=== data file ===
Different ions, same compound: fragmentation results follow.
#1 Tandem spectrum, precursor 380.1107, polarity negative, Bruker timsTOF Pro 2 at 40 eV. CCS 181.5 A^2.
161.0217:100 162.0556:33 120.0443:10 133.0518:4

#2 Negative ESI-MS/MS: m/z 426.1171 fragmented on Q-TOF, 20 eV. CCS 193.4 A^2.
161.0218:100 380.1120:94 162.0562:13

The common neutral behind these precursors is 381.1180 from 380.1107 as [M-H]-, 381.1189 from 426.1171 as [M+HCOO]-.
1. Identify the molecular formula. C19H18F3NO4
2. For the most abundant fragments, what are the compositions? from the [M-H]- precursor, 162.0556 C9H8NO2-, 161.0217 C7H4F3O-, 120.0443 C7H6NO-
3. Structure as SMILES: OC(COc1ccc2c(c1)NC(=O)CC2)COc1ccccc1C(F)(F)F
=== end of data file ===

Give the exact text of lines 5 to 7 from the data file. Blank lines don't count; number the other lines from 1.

161.0218:100 380.1120:94 162.0562:13

The common neutral behind these precursors is 381.1180 from 380.1107 as [M-H]-, 381.1189 from 426.1171 as [M+HCOO]-.
1. Identify the molecular formula. C19H18F3NO4